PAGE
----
19. Hans Beckert – M (1931)
Peter Lorre, who, prior to this movie, was mostly a comedic actor, was extremely excited to play such a big role, but, afterwards, he came to hate it, for people associated it with him in real life. That fact actually shows how well he did his job. He nailed an extremely challenging role, giving a truly captivating performance as a tormented child murderer, who introduces himself by whistling “In the Hall of the Mountain King“.
The wonderful script made it possible for Lorre to portray Beckert as a three-dimensional character who is not a killer by choice, but by sickness of compulsion, even managing to draw a bit of compassion for him. That’s why this portrayal, as well as the movie itself is well ahead of its time, and looks fresh and original, even after more than eight decades.
18. Tony Montana – Scarface (1983)
There aren’t many unfamiliar things about this iconic, over the top performance by Al Pacino, which defined this film as one of the cult classics of the eighties. Although it is a typical rags-to-riches story, Pacino succeeded to make his character multi-layered, and make the viewers understand his actions very well. Great ambition leads him to even greater power, with obsession and greed in the way.
From confident advances towards the lady of his boss, to cocaine-crazed fits of rage, Tony Montana is a dominant figure throughout the entire movie. Ironically, what causes his ultimate downfall is not drugs, nor avarice, but the overprotective relationship with his sister and a code about not hurting women and children. When you are as deep into the world of crime, you can’t afford being sensitive. His character made this film a cult classic, even though it is actually a remake.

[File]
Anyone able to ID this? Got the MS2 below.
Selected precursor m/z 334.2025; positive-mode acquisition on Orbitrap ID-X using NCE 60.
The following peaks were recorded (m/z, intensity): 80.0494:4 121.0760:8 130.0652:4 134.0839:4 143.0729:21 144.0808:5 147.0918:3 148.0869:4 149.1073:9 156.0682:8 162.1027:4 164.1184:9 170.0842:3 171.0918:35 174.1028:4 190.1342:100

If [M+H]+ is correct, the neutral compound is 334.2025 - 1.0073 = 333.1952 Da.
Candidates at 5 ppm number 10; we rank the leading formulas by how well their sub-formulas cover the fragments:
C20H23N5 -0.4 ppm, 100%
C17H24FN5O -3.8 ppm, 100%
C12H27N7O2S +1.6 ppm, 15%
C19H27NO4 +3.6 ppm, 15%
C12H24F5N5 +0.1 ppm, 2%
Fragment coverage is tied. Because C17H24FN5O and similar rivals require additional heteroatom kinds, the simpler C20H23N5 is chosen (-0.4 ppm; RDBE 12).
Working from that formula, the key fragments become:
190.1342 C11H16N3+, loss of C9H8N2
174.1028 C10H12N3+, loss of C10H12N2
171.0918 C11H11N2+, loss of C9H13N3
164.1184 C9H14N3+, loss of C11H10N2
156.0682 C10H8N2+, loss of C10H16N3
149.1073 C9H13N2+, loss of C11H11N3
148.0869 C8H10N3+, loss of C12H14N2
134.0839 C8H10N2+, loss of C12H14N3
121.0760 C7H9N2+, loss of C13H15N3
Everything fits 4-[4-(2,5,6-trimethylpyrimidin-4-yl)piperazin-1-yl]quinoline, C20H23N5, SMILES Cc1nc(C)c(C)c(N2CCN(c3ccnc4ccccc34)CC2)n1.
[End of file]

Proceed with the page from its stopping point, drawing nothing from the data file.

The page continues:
17. Noah Cross – Chinatown (1974)
There’s no director who understands evil better than Roman Polanski. It can be seen in this brilliant neo-noir, which has the world-class director John Huston playing the main villain. Evil hides where you expect it the least – Huston’s Noah Cross is a well-respected and well-connected businessman, wealthy and powerful, highly appreciated in his community.
What we don’t see is that he is actually a sick, perverted pedophile who ruined his daughter in every possible sense and murdered his son-in-law. The most frightening thing about him is his absolute self-confidence and knowing that no one can come near him – “You may think you know what you’re dealing with, but believe me, you don’t“.
The deep, disturbing voice of John Huston contributes to the scary effect even more, and his character shows us an unpleasant truth about monsters protected by money and power they have. That’s why Noah Cross is extremely important, to remind us of the existence of such people in our society.
16. Woo-Jin Lee – Oldboy (2003)
The young actor Yi-Tae Yu handles the complex role of an avenger magnificently. The reason of his revenge may seem trivial to some viewers, but he takes it very seriously, and is prepared to go to unimaginable extremes in order to carry it out properly. He is probably one of the most patient villains you will ever see, which makes him even more menacing. On the other hand, he is far from an impersonal, cold-blooded and unfeeling killer, because his anger and vindictiveness originate from a personal tragedy.
That’s the precise reason why fulfilling of his masterful plan, which unfolds better than he could have ever imagined, ultimately doesn’t bring him satisfaction. This character is created to be hated, yet, somehow, after all, you will probably feel at least a little sympathy for him. There lies the greatness of this acting creation.